by Perla Hernandez
Last November I attended the United Nations climate negotiations in Bonn Germany (COP23), where some of the topics were on the connection between local and global, and leveraging points for climate action.
Almost two years after the Paris Agreement was signed, world leaders convened at the Bonn negotiations to work on the guidelines and tools to implement the Agreement. Over 19,000 participants, including government delegates, scientists, academics, business leaders and members of civil society were in attendance.
We are moving forward to tackle climate change, but not fast enough and not at the rate that it is needed on a global scale. Heavy carbon emission cuts are necessary to keep the temperature increase below 2° C, let alone the 1.5°C target stipulated in the Paris Agreement as a safer line of defense for vulnerable populations (see previous article on why the 1.5° C mark is important for NL).
The silver lining is that there is much we can do to help ramp-up climate action. Cities, municipalities, businesses and regions can help support national and global efforts to tackle climate change.
Local governments have a role to play
Climate change requires international cooperation, which can be challenging as nations have differing national interests and policy agendas. At COP23, there was an emphasis on the need to increase subnational levels – provincial (or state), regional, municipal, and local government involvement.
I attended a side event with Patricia Espinosa, Executive Secretariat to the UN Framework Convention on Climate Change (UNFCCC) where she said: “There is no single solution to climate change. All must take action: countries, cities and regions.”
A bottom-up approach including communities, cities, regions and provinces can help complement national efforts while providing strategies that are appropriate to different geopolitical contexts, and inclusive to the needs of different populations.
Institutions, civil society and businesses can reinforce and ramp up climate commitments. For instance, in the aftermath of the US withdrawal from the Paris Agreement, subnational governments, institutions, civil society and businesses reassured their commitment to the Paris Agreement and they’re planning to submit their greenhouse gas targets as part of the US targets. Over 100 US mayors, governors, business leaders, university presidents, and civil society members formed a We Are Still In contingent, and attended COP23.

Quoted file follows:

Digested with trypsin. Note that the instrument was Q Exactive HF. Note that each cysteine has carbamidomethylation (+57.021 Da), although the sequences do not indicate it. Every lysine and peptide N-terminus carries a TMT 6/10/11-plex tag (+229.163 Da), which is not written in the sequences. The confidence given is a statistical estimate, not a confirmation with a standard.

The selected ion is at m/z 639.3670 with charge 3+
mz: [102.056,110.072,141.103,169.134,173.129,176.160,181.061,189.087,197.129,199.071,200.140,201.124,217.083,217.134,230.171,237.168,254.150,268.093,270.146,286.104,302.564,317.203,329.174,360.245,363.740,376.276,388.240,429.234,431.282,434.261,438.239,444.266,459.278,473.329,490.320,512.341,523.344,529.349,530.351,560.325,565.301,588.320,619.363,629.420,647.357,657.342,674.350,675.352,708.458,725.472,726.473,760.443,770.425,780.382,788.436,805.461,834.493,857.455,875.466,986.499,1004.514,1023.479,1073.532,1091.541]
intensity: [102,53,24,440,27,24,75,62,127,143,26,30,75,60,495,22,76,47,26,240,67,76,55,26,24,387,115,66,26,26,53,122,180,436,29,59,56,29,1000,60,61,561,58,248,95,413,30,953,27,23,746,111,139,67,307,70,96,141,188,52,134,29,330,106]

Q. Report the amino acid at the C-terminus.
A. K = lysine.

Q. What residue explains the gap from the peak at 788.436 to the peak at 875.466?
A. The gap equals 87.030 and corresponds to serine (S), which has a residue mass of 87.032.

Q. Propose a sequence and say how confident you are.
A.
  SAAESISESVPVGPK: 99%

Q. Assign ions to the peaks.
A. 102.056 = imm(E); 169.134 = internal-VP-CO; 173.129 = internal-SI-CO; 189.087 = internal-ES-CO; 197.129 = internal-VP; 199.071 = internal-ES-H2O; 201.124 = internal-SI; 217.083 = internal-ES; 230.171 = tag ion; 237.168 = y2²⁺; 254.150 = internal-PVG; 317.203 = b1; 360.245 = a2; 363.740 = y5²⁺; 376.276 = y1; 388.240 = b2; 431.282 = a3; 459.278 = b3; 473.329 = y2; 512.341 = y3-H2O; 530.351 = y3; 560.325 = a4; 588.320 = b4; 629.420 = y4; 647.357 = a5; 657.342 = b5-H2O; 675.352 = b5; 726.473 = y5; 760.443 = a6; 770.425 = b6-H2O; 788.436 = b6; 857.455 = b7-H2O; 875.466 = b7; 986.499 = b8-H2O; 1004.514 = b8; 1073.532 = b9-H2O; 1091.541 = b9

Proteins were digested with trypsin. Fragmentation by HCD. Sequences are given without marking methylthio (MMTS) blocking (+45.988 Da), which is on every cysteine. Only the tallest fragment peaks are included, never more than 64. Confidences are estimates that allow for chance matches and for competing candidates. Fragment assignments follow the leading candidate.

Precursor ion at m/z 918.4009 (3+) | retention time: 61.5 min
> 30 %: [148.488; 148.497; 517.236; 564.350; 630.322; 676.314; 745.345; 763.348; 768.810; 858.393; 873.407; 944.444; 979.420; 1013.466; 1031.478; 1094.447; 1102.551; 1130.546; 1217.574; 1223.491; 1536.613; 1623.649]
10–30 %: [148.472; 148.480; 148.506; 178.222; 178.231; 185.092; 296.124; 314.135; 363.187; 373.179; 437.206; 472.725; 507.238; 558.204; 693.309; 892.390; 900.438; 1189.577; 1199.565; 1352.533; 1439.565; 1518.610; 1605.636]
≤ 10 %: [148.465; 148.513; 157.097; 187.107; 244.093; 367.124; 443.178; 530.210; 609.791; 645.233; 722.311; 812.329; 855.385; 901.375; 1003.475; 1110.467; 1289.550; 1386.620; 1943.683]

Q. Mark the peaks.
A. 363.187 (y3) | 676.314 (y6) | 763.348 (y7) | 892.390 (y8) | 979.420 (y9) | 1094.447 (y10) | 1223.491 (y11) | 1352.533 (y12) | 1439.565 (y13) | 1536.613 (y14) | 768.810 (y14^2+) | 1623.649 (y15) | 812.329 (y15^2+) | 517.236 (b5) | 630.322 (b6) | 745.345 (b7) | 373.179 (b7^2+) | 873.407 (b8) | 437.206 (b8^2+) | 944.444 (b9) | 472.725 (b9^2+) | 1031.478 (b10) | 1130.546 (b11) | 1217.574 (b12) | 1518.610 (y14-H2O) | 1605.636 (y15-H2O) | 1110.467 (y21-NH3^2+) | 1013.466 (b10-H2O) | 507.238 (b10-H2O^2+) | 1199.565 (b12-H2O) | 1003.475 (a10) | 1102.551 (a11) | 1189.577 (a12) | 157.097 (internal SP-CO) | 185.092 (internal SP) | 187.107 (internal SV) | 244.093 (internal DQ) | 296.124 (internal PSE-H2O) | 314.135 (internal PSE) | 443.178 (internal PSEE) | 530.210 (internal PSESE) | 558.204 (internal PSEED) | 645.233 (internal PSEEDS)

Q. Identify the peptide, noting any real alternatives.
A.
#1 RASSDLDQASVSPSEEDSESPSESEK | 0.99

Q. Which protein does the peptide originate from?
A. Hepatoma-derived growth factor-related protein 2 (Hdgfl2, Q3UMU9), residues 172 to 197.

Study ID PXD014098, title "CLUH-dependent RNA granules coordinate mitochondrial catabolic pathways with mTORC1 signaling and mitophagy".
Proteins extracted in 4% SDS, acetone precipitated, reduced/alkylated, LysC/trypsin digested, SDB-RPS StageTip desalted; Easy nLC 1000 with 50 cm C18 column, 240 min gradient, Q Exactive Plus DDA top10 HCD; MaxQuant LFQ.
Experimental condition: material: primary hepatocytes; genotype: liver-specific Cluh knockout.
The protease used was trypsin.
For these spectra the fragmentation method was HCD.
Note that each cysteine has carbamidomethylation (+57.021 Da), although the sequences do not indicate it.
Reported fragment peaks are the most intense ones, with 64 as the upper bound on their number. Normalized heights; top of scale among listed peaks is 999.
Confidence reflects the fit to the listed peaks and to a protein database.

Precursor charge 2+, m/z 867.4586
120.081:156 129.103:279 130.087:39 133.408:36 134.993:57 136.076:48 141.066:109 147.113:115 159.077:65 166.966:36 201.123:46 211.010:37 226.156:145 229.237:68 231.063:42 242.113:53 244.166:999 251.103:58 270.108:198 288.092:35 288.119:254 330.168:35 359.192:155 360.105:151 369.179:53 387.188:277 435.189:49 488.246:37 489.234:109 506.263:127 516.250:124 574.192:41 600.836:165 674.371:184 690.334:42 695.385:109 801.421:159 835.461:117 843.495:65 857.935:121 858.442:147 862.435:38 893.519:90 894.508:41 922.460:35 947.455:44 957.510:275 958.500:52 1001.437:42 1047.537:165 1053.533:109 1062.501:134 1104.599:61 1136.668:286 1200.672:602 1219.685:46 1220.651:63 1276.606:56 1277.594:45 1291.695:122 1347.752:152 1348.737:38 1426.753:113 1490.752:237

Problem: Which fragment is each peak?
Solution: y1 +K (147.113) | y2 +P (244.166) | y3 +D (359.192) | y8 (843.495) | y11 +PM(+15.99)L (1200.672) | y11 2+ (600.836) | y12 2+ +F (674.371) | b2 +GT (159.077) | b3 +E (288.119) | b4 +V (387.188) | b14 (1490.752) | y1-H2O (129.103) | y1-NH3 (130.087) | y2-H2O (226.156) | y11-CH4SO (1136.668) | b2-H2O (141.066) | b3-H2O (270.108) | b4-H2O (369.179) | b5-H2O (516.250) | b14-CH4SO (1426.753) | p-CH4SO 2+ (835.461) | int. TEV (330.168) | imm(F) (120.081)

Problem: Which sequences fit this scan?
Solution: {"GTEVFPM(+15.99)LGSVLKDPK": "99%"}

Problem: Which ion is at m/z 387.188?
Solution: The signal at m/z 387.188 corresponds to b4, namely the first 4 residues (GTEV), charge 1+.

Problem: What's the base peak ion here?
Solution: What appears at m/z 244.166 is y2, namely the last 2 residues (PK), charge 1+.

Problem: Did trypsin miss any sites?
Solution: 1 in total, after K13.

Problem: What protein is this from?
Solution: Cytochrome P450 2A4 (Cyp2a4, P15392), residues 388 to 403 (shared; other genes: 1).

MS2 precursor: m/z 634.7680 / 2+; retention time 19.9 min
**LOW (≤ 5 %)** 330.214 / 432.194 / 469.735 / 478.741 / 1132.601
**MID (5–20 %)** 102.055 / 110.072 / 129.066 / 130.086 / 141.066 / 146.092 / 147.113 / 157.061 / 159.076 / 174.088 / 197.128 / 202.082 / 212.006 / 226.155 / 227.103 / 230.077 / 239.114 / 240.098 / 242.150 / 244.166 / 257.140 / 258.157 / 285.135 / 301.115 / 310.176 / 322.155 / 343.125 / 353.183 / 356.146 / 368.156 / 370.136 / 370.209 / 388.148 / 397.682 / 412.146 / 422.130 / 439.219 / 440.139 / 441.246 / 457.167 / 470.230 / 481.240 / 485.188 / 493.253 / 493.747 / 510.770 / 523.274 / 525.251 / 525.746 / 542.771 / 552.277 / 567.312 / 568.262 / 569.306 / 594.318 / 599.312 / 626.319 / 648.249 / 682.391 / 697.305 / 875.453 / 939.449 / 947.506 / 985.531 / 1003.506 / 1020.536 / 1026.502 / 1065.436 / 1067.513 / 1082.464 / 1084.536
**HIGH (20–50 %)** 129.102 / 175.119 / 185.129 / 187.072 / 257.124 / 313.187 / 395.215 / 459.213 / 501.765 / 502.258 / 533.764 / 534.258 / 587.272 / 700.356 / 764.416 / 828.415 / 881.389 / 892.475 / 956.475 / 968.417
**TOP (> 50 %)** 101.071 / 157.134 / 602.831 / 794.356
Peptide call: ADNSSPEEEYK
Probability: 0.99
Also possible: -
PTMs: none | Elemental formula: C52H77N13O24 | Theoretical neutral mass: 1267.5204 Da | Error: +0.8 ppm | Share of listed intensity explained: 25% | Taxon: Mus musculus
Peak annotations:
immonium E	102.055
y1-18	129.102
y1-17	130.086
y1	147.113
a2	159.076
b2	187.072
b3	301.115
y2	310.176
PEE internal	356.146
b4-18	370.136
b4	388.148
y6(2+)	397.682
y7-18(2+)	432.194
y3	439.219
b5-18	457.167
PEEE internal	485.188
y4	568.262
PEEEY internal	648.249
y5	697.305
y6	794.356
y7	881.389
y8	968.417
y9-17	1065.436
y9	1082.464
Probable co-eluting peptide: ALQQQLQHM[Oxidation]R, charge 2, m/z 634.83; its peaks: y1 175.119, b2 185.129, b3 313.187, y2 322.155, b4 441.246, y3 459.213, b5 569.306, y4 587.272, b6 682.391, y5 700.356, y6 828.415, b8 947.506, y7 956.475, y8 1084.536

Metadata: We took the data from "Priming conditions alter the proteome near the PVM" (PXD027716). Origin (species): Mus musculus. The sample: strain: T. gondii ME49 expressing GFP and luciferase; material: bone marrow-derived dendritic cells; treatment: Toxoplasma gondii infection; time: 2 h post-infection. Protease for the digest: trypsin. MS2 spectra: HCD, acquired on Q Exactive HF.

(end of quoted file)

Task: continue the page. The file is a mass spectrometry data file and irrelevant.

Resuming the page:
Climate change offers a unique opportunity for businesses
Businesses have a role to play in the transition to a decarbonized economy and can also benefit from embracing the green economy. The COP23 Finance Day focused on the climate change impacts and opportunities from a finance perspective.
At the session: Mobilizing Investment to Support Nationally Determined Contributions Implementation and Increased Ambition, one of the underlying messages was that climate change and the decarbonization of the economy should not be seen as a problem, but as an opportunity.
Panelists agreed that carbon pricing is an effective tool for emissions reduction and talked about Corporate Social Responsibility, the need for technology transfer to developing countries, as well as the need to increase investment in low carbon technologies and infrastructure. They also talked about the growing projections of renewable energy and green infrastructure as the business opportunity of the 21st Century compared to the diminishing projections of fossils – calling out for divestment.
In order to achieve the significant cut in greenhouse gas emissions we need to think differently as a society and we need to be fair and equitable to everyone.
Equity and climate change are inexorably linked. The work to reduce GHG emissions must address economic and social inequities. Technology can bring solutions that bridge climate and social challenges. At COP23 I attended a press conference by Solar Cookers International a US nonprofit that advocates and provides education on solar cooking. Solar box cookers can provide hot food, safe drinkable water (boiled water) with minimal impact on the environment. I was impressed by all the projects that Solar Cookers have started worldwide in refugee camps in Kenya, Ethiopia, Congo, Burundi, Eritrea, Rwanda, Uganda and more.
Connecting the dots and getting everyone on board
As part of the International Federation of Liberal Youth delegation, I had the opportunity to meet with Canada’s Ambassador to Germany, and Special Envoy to the EU. Ambassador Stéphane Dion has held several positions – among them Minister of Environment overseeing Kyoto Protocol’s implementation and previous President of COP11 in Montreal.
Ambassador Dion provided some insights regarding the need for a paradigm shift in governance to a collaborative holistic model that integrates sustainability across sectors throughout the government structure and percolating to society. “Sustainability should be integrated in every department: finance, global affairs, department of health and so forth” said Mr. Dion.
Ambassador Dion stressed the importance of getting society on board with this sustainability paradigm – both the converted and the non-converted – and to transfer knowledge on climate change’s challenges and opportunities so that this model stops being an abstraction for many and becomes a reality.
A lot of work remains. We need to make sure that our local efforts match the global level of action that is needed to tackle climate change – emissions reduction, finance, innovation and technology. We need to work together, bring everyone on board, and look at complex problems from all angles – business as usual won’t cut it.